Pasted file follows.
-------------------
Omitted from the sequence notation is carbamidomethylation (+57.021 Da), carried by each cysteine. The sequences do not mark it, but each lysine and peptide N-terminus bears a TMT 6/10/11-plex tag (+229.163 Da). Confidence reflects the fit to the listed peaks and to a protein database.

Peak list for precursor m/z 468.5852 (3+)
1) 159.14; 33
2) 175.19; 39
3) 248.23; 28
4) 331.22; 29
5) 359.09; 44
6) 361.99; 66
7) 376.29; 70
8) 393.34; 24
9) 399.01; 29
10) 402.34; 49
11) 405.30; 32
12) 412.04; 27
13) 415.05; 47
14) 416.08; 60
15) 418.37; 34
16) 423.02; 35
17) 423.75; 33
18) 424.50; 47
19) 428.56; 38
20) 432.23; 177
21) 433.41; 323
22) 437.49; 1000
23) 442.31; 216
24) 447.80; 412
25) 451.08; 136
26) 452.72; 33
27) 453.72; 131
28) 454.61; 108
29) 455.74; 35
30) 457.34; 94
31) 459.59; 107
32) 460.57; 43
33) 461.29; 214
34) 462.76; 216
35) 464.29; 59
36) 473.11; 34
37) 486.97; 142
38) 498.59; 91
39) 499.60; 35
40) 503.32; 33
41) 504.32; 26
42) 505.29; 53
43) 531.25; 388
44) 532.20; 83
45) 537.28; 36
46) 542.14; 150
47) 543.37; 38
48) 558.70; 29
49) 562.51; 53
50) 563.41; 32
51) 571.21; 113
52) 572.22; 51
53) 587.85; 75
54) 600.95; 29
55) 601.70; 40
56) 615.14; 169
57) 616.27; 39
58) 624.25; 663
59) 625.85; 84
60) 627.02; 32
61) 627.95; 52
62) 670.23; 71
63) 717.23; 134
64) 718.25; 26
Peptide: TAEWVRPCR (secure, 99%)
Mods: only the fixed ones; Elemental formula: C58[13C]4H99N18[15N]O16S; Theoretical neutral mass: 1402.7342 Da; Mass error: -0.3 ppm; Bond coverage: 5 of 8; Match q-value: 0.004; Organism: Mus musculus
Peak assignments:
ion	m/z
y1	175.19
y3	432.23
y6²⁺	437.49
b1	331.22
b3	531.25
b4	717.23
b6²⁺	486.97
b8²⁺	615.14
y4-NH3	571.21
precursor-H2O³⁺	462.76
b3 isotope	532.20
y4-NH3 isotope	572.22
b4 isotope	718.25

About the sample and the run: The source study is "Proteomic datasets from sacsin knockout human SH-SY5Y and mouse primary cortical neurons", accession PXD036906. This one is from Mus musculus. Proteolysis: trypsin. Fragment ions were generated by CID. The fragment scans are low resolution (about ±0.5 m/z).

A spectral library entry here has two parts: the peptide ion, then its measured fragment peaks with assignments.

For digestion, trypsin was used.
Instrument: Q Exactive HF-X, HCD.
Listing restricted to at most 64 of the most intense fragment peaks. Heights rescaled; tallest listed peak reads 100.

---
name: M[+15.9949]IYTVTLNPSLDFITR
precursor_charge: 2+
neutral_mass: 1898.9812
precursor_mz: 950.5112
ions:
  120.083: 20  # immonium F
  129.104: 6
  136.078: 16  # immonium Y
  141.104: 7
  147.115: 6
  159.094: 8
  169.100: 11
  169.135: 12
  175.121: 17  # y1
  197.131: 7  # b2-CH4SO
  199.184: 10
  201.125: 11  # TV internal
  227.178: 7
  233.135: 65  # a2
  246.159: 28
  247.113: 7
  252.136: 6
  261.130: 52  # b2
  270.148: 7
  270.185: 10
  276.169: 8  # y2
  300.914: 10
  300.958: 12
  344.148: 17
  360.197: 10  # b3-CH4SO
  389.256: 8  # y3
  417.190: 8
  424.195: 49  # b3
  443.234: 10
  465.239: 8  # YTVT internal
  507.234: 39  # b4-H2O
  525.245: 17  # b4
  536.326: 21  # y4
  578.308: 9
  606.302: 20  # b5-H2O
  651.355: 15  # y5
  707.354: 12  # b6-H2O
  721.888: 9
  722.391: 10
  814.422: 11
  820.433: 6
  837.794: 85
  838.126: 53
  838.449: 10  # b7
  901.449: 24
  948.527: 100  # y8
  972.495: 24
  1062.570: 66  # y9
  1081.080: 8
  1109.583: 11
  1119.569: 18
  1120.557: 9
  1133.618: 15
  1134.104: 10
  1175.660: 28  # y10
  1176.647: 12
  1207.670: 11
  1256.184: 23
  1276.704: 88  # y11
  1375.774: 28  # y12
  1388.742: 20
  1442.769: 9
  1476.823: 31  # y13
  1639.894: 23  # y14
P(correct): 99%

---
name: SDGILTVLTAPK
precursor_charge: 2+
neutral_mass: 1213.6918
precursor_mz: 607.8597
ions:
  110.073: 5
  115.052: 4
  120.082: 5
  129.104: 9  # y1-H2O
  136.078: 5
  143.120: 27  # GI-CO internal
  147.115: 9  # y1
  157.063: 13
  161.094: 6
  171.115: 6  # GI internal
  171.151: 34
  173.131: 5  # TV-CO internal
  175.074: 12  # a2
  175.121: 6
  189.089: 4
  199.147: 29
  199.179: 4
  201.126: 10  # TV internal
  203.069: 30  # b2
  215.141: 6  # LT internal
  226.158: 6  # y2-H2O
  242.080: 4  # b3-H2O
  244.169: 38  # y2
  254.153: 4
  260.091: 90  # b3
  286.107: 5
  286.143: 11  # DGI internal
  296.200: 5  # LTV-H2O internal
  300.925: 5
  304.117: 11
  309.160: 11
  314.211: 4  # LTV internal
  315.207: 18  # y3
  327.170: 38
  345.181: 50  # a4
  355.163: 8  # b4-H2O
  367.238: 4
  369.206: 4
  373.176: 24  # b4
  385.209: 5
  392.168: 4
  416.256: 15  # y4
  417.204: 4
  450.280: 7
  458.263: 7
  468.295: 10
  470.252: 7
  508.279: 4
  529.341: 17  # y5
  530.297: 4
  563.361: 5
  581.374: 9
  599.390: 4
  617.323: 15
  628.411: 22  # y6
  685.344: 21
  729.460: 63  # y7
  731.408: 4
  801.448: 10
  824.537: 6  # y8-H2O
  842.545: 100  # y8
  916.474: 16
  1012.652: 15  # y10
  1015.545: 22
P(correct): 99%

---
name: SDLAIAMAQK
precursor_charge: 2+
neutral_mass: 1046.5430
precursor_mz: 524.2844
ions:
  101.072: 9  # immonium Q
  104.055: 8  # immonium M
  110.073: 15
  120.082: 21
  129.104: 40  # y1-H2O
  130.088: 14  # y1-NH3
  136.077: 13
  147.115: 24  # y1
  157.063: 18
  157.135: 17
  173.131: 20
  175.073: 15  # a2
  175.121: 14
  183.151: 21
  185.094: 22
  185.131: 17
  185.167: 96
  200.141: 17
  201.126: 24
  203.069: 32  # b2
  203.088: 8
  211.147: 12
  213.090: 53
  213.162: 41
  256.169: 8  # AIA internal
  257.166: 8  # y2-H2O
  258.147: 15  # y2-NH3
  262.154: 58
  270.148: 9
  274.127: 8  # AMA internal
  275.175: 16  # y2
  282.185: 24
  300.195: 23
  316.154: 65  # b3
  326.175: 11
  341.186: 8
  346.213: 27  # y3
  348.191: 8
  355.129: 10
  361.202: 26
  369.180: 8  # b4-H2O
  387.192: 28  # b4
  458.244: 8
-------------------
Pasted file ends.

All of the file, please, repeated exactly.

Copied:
Omitted from the sequence notation is carbamidomethylation (+57.021 Da), carried by each cysteine. The sequences do not mark it, but each lysine and peptide N-terminus bears a TMT 6/10/11-plex tag (+229.163 Da). Confidence reflects the fit to the listed peaks and to a protein database.

Peak list for precursor m/z 468.5852 (3+)
1) 159.14; 33
2) 175.19; 39
3) 248.23; 28
4) 331.22; 29
5) 359.09; 44
6) 361.99; 66
7) 376.29; 70
8) 393.34; 24
9) 399.01; 29
10) 402.34; 49
11) 405.30; 32
12) 412.04; 27
13) 415.05; 47
14) 416.08; 60
15) 418.37; 34
16) 423.02; 35
17) 423.75; 33
18) 424.50; 47
19) 428.56; 38
20) 432.23; 177
21) 433.41; 323
22) 437.49; 1000
23) 442.31; 216
24) 447.80; 412
25) 451.08; 136
26) 452.72; 33
27) 453.72; 131
28) 454.61; 108
29) 455.74; 35
30) 457.34; 94
31) 459.59; 107
32) 460.57; 43
33) 461.29; 214
34) 462.76; 216
35) 464.29; 59
36) 473.11; 34
37) 486.97; 142
38) 498.59; 91
39) 499.60; 35
40) 503.32; 33
41) 504.32; 26
42) 505.29; 53
43) 531.25; 388
44) 532.20; 83
45) 537.28; 36
46) 542.14; 150
47) 543.37; 38
48) 558.70; 29
49) 562.51; 53
50) 563.41; 32
51) 571.21; 113
52) 572.22; 51
53) 587.85; 75
54) 600.95; 29
55) 601.70; 40
56) 615.14; 169
57) 616.27; 39
58) 624.25; 663
59) 625.85; 84
60) 627.02; 32
61) 627.95; 52
62) 670.23; 71
63) 717.23; 134
64) 718.25; 26
Peptide: TAEWVRPCR (secure, 99%)
Mods: only the fixed ones; Elemental formula: C58[13C]4H99N18[15N]O16S; Theoretical neutral mass: 1402.7342 Da; Mass error: -0.3 ppm; Bond coverage: 5 of 8; Match q-value: 0.004; Organism: Mus musculus
Peak assignments:
ion	m/z
y1	175.19
y3	432.23
y6²⁺	437.49
b1	331.22
b3	531.25
b4	717.23
b6²⁺	486.97
b8²⁺	615.14
y4-NH3	571.21
precursor-H2O³⁺	462.76
b3 isotope	532.20
y4-NH3 isotope	572.22
b4 isotope	718.25

About the sample and the run: The source study is "Proteomic datasets from sacsin knockout human SH-SY5Y and mouse primary cortical neurons", accession PXD036906. This one is from Mus musculus. Proteolysis: trypsin. Fragment ions were generated by CID. The fragment scans are low resolution (about ±0.5 m/z).

A spectral library entry here has two parts: the peptide ion, then its measured fragment peaks with assignments.

For digestion, trypsin was used.
Instrument: Q Exactive HF-X, HCD.
Listing restricted to at most 64 of the most intense fragment peaks. Heights rescaled; tallest listed peak reads 100.

---
name: M[+15.9949]IYTVTLNPSLDFITR
precursor_charge: 2+
neutral_mass: 1898.9812
precursor_mz: 950.5112
ions:
  120.083: 20  # immonium F
  129.104: 6
  136.078: 16  # immonium Y
  141.104: 7
  147.115: 6
  159.094: 8
  169.100: 11
  169.135: 12
  175.121: 17  # y1
  197.131: 7  # b2-CH4SO
  199.184: 10
  201.125: 11  # TV internal
  227.178: 7
  233.135: 65  # a2
  246.159: 28
  247.113: 7
  252.136: 6
  261.130: 52  # b2
  270.148: 7
  270.185: 10
  276.169: 8  # y2
  300.914: 10
  300.958: 12
  344.148: 17
  360.197: 10  # b3-CH4SO
  389.256: 8  # y3
  417.190: 8
  424.195: 49  # b3
  443.234: 10
  465.239: 8  # YTVT internal
  507.234: 39  # b4-H2O
  525.245: 17  # b4
  536.326: 21  # y4
  578.308: 9
  606.302: 20  # b5-H2O
  651.355: 15  # y5
  707.354: 12  # b6-H2O
  721.888: 9
  722.391: 10
  814.422: 11
  820.433: 6
  837.794: 85
  838.126: 53
  838.449: 10  # b7
  901.449: 24
  948.527: 100  # y8
  972.495: 24
  1062.570: 66  # y9
  1081.080: 8
  1109.583: 11
  1119.569: 18
  1120.557: 9
  1133.618: 15
  1134.104: 10
  1175.660: 28  # y10
  1176.647: 12
  1207.670: 11
  1256.184: 23
  1276.704: 88  # y11
  1375.774: 28  # y12
  1388.742: 20
  1442.769: 9
  1476.823: 31  # y13
  1639.894: 23  # y14
P(correct): 99%

---
name: SDGILTVLTAPK
precursor_charge: 2+
neutral_mass: 1213.6918
precursor_mz: 607.8597
ions:
  110.073: 5
  115.052: 4
  120.082: 5
  129.104: 9  # y1-H2O
  136.078: 5
  143.120: 27  # GI-CO internal
  147.115: 9  # y1
  157.063: 13
  161.094: 6
  171.115: 6  # GI internal
  171.151: 34
  173.131: 5  # TV-CO internal
  175.074: 12  # a2
  175.121: 6
  189.089: 4
  199.147: 29
  199.179: 4
  201.126: 10  # TV internal
  203.069: 30  # b2
  215.141: 6  # LT internal
  226.158: 6  # y2-H2O
  242.080: 4  # b3-H2O
  244.169: 38  # y2
  254.153: 4
  260.091: 90  # b3
  286.107: 5
  286.143: 11  # DGI internal
  296.200: 5  # LTV-H2O internal
  300.925: 5
  304.117: 11
  309.160: 11
  314.211: 4  # LTV internal
  315.207: 18  # y3
  327.170: 38
  345.181: 50  # a4
  355.163: 8  # b4-H2O
  367.238: 4
  369.206: 4
  373.176: 24  # b4
  385.209: 5
  392.168: 4
  416.256: 15  # y4
  417.204: 4
  450.280: 7
  458.263: 7
  468.295: 10
  470.252: 7
  508.279: 4
  529.341: 17  # y5
  530.297: 4
  563.361: 5
  581.374: 9
  599.390: 4
  617.323: 15
  628.411: 22  # y6
  685.344: 21
  729.460: 63  # y7
  731.408: 4
  801.448: 10
  824.537: 6  # y8-H2O
  842.545: 100  # y8
  916.474: 16
  1012.652: 15  # y10
  1015.545: 22
P(correct): 99%

---
name: SDLAIAMAQK
precursor_charge: 2+
neutral_mass: 1046.5430
precursor_mz: 524.2844
ions:
  101.072: 9  # immonium Q
  104.055: 8  # immonium M
  110.073: 15
  120.082: 21
  129.104: 40  # y1-H2O
  130.088: 14  # y1-NH3
  136.077: 13
  147.115: 24  # y1
  157.063: 18
  157.135: 17
  173.131: 20
  175.073: 15  # a2
  175.121: 14
  183.151: 21
  185.094: 22
  185.131: 17
  185.167: 96
  200.141: 17
  201.126: 24
  203.069: 32  # b2
  203.088: 8
  211.147: 12
  213.090: 53
  213.162: 41
  256.169: 8  # AIA internal
  257.166: 8  # y2-H2O
  258.147: 15  # y2-NH3
  262.154: 58
  270.148: 9
  274.127: 8  # AMA internal
  275.175: 16  # y2
  282.185: 24
  300.195: 23
  316.154: 65  # b3
  326.175: 11
  341.186: 8
  346.213: 27  # y3
  348.191: 8
  355.129: 10
  361.202: 26
  369.180: 8  # b4-H2O
  387.192: 28  # b4
  458.244: 8